Investors are not particularly happy with Nokia's (NYSE:NOK) Q1 2013 earnings results; the stock fell more than 11% after the earnings release, and although it has slightly recovered since then, Nokia stock is still down almost than 18% this year. The negative sentiment after the earnings release is mostly due to the poor performance of Nokia's feature phones segment. However, I believe that investors are wrong to focus solely on the decline in feature phone sales while ignoring the impressive Lumia sales. I explain my reasoning below.
Mobile Phone Segment
Nokia reported in its Q1 results that its Mobile Phones shipment volume dropped 30% sequentially and 21% Y/Y to 55.8 million units. Nokia's Asha full touch smartphone sales almost halved quarter-on-quarter to 5 million units. However, the poor sales in the Mobile Phones segment shouldn't come as a shock to investors. It's widely known that the feature phones market is in a secular decline; the latest IDC mobile phone tracker report suggests that Q1 2013 was the first quarter during which smartphones out-shipped feature phones, and this trend is only expected to grow stronger in the future. With the advent of low-cost Chinese and Indian OEMs, the price of entry level smartphones is dropping daily and is close to reaching a point where there is no price incentive of buying a feature phone over a cheap Android based smartphone. Nokia's latest results support this view: "Our Mobile Phones volumes declined across our portfolio, most notably for our non-full touch devices that we sell to our customers for above EUR 30," Nokia's Q1 earnings report states. This refers to the QWERTY keyboard based Asha devices that run on Java. It is not surprising that Indian and Chinese consumers find no charm in buying such a device when they can buy a Micromax or ZTE smartphone with the support of the Android ecosystem at the same price. In addition to secularly losing market share to low cost Android smartphones, Nokia's Asha smartphones have a new competitor in Samsung's recently launched Rex lineup which targets the same market segment. And with Samsung's mammoth marketing budget, it's easy to see the Korean giant snatching market share from Asha smartphones.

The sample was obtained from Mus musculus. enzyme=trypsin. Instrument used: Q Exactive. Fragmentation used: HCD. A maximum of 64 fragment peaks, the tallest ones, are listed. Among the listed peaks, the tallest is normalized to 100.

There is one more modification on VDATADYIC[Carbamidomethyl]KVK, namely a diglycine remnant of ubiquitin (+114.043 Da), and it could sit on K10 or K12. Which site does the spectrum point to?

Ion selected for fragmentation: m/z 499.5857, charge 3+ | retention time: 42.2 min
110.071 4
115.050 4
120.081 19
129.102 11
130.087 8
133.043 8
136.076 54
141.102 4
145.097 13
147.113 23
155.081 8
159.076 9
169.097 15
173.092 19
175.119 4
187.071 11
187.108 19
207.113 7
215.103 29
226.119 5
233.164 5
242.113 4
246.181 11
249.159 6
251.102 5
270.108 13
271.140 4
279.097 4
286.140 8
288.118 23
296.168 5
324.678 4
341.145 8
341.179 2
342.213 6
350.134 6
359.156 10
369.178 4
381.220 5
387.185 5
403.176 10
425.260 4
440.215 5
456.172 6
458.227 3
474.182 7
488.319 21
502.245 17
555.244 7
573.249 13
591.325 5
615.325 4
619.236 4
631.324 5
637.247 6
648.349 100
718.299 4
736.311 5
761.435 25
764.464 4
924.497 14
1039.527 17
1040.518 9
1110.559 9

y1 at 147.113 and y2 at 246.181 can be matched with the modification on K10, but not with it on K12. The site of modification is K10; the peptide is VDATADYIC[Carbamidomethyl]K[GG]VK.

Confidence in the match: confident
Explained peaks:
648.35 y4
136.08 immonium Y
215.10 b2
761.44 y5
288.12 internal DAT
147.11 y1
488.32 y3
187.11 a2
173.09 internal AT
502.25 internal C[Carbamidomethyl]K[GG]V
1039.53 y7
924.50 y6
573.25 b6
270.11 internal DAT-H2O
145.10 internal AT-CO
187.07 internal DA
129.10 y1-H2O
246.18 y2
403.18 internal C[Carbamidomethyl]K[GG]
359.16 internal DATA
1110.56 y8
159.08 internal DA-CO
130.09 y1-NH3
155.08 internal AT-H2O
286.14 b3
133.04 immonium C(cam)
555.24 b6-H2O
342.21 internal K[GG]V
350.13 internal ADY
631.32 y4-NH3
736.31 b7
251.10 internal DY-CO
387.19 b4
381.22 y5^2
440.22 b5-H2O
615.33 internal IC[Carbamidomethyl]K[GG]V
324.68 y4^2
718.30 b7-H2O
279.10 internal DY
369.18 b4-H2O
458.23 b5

Despite the unfavorable environment in the Mobile Phones segment, I can see the situation improving for Nokia, at least temporarily. One of the reasons Nokia feature phones have become unfavorable with customers is that the Asha and feature phones lineup is getting old and is due a refresh. CEO Stephen Elop reiterated this point many times in the earnings call that Nokia would strive to innovate and "constantly renew" its Mobile Phones portfolio, and I believe that a refreshed lineup combined with increased marketing efforts would help arrest the decline in this segment in the coming quarters.
In response to a question on the earnings call, Elop claimed that the poor performance of the Mobile Phones segment had more to do with the tough competition from low priced smartphones from Chinese OEMs than Samsung's Rex series. This means that if Nokia is able to offer fairly decent Windows Phones at lower price points, it could attract and retain many customers who would otherwise purchase cheap Android smartphones rather than a feature phone or a Java based Asha phone without a strong ecosystem. With the wider availability of Lumia 520, 620 and further low priced Windows Phones, Nokia can gain from the rapid shift towards smartphones from feature phones in Q2 and beyond.